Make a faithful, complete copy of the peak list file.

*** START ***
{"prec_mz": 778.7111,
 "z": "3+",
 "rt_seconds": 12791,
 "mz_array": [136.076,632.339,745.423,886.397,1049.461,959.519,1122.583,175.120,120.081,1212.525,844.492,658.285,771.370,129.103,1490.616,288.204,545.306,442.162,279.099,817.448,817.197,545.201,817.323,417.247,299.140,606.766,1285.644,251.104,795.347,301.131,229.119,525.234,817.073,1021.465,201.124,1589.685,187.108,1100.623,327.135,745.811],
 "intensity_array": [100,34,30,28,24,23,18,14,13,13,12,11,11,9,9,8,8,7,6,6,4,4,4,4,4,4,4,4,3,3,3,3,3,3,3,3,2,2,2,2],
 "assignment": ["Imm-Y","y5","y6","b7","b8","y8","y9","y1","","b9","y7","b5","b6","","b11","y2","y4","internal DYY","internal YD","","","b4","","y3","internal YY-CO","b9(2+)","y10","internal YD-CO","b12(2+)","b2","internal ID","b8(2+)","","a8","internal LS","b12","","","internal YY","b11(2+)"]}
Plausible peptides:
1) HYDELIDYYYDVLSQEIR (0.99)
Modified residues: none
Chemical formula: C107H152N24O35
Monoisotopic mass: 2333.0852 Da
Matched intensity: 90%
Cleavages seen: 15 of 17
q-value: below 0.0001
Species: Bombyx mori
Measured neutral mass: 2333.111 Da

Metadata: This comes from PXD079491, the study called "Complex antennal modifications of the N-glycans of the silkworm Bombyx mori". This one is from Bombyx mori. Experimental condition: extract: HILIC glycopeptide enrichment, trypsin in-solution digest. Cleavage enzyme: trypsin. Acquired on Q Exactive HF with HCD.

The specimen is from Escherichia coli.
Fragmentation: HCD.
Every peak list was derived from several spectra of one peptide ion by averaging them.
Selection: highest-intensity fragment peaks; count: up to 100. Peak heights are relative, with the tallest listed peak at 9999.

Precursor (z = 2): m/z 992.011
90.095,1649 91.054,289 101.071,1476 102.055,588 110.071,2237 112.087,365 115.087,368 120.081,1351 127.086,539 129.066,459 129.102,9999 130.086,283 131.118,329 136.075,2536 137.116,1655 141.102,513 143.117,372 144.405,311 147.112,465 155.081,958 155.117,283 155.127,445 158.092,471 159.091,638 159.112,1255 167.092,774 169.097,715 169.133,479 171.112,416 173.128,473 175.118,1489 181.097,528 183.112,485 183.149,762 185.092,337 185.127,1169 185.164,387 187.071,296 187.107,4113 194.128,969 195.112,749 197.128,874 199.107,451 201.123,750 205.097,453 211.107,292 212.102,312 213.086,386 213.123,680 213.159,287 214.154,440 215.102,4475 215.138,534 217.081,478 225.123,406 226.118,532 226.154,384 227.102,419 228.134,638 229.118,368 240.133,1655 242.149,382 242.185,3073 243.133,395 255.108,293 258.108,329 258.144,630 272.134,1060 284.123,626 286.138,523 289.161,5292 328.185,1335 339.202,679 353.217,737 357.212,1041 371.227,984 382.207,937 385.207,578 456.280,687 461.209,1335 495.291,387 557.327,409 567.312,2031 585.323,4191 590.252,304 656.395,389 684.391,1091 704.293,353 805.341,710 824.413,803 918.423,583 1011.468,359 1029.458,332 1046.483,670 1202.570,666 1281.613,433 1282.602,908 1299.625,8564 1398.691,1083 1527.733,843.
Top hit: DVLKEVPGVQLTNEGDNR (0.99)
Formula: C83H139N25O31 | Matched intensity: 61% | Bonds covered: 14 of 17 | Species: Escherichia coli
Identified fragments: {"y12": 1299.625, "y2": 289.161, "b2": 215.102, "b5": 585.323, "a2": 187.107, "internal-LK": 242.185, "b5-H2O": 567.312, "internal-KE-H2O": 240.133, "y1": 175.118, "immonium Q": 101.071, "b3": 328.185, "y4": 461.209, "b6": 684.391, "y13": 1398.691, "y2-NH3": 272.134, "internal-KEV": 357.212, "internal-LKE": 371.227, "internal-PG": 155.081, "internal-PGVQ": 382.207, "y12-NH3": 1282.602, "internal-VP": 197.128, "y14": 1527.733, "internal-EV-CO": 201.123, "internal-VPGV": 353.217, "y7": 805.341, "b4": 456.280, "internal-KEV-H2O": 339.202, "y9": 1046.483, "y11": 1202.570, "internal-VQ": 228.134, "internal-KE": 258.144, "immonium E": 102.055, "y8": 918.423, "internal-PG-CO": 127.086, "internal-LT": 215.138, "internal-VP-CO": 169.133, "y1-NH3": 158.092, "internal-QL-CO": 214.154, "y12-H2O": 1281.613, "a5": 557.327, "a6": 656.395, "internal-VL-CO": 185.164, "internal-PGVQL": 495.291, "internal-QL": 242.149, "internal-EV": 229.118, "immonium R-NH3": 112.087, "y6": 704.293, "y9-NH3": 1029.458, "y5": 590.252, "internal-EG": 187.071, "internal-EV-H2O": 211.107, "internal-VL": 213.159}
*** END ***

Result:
{"prec_mz": 778.7111,
 "z": "3+",
 "rt_seconds": 12791,
 "mz_array": [136.076,632.339,745.423,886.397,1049.461,959.519,1122.583,175.120,120.081,1212.525,844.492,658.285,771.370,129.103,1490.616,288.204,545.306,442.162,279.099,817.448,817.197,545.201,817.323,417.247,299.140,606.766,1285.644,251.104,795.347,301.131,229.119,525.234,817.073,1021.465,201.124,1589.685,187.108,1100.623,327.135,745.811],
 "intensity_array": [100,34,30,28,24,23,18,14,13,13,12,11,11,9,9,8,8,7,6,6,4,4,4,4,4,4,4,4,3,3,3,3,3,3,3,3,2,2,2,2],
 "assignment": ["Imm-Y","y5","y6","b7","b8","y8","y9","y1","","b9","y7","b5","b6","","b11","y2","y4","internal DYY","internal YD","","","b4","","y3","internal YY-CO","b9(2+)","y10","internal YD-CO","b12(2+)","b2","internal ID","b8(2+)","","a8","internal LS","b12","","","internal YY","b11(2+)"]}
Plausible peptides:
1) HYDELIDYYYDVLSQEIR (0.99)
Modified residues: none
Chemical formula: C107H152N24O35
Monoisotopic mass: 2333.0852 Da
Matched intensity: 90%
Cleavages seen: 15 of 17
q-value: below 0.0001
Species: Bombyx mori
Measured neutral mass: 2333.111 Da

Metadata: This comes from PXD079491, the study called "Complex antennal modifications of the N-glycans of the silkworm Bombyx mori". This one is from Bombyx mori. Experimental condition: extract: HILIC glycopeptide enrichment, trypsin in-solution digest. Cleavage enzyme: trypsin. Acquired on Q Exactive HF with HCD.

The specimen is from Escherichia coli.
Fragmentation: HCD.
Every peak list was derived from several spectra of one peptide ion by averaging them.
Selection: highest-intensity fragment peaks; count: up to 100. Peak heights are relative, with the tallest listed peak at 9999.

Precursor (z = 2): m/z 992.011
90.095,1649 91.054,289 101.071,1476 102.055,588 110.071,2237 112.087,365 115.087,368 120.081,1351 127.086,539 129.066,459 129.102,9999 130.086,283 131.118,329 136.075,2536 137.116,1655 141.102,513 143.117,372 144.405,311 147.112,465 155.081,958 155.117,283 155.127,445 158.092,471 159.091,638 159.112,1255 167.092,774 169.097,715 169.133,479 171.112,416 173.128,473 175.118,1489 181.097,528 183.112,485 183.149,762 185.092,337 185.127,1169 185.164,387 187.071,296 187.107,4113 194.128,969 195.112,749 197.128,874 199.107,451 201.123,750 205.097,453 211.107,292 212.102,312 213.086,386 213.123,680 213.159,287 214.154,440 215.102,4475 215.138,534 217.081,478 225.123,406 226.118,532 226.154,384 227.102,419 228.134,638 229.118,368 240.133,1655 242.149,382 242.185,3073 243.133,395 255.108,293 258.108,329 258.144,630 272.134,1060 284.123,626 286.138,523 289.161,5292 328.185,1335 339.202,679 353.217,737 357.212,1041 371.227,984 382.207,937 385.207,578 456.280,687 461.209,1335 495.291,387 557.327,409 567.312,2031 585.323,4191 590.252,304 656.395,389 684.391,1091 704.293,353 805.341,710 824.413,803 918.423,583 1011.468,359 1029.458,332 1046.483,670 1202.570,666 1281.613,433 1282.602,908 1299.625,8564 1398.691,1083 1527.733,843.
Top hit: DVLKEVPGVQLTNEGDNR (0.99)
Formula: C83H139N25O31 | Matched intensity: 61% | Bonds covered: 14 of 17 | Species: Escherichia coli
Identified fragments: {"y12": 1299.625, "y2": 289.161, "b2": 215.102, "b5": 585.323, "a2": 187.107, "internal-LK": 242.185, "b5-H2O": 567.312, "internal-KE-H2O": 240.133, "y1": 175.118, "immonium Q": 101.071, "b3": 328.185, "y4": 461.209, "b6": 684.391, "y13": 1398.691, "y2-NH3": 272.134, "internal-KEV": 357.212, "internal-LKE": 371.227, "internal-PG": 155.081, "internal-PGVQ": 382.207, "y12-NH3": 1282.602, "internal-VP": 197.128, "y14": 1527.733, "internal-EV-CO": 201.123, "internal-VPGV": 353.217, "y7": 805.341, "b4": 456.280, "internal-KEV-H2O": 339.202, "y9": 1046.483, "y11": 1202.570, "internal-VQ": 228.134, "internal-KE": 258.144, "immonium E": 102.055, "y8": 918.423, "internal-PG-CO": 127.086, "internal-LT": 215.138, "internal-VP-CO": 169.133, "y1-NH3": 158.092, "internal-QL-CO": 214.154, "y12-H2O": 1281.613, "a5": 557.327, "a6": 656.395, "internal-VL-CO": 185.164, "internal-PGVQL": 495.291, "internal-QL": 242.149, "internal-EV": 229.118, "immonium R-NH3": 112.087, "y6": 704.293, "y9-NH3": 1029.458, "y5": 590.252, "internal-EG": 187.071, "internal-EV-H2O": 211.107, "internal-VL": 213.159}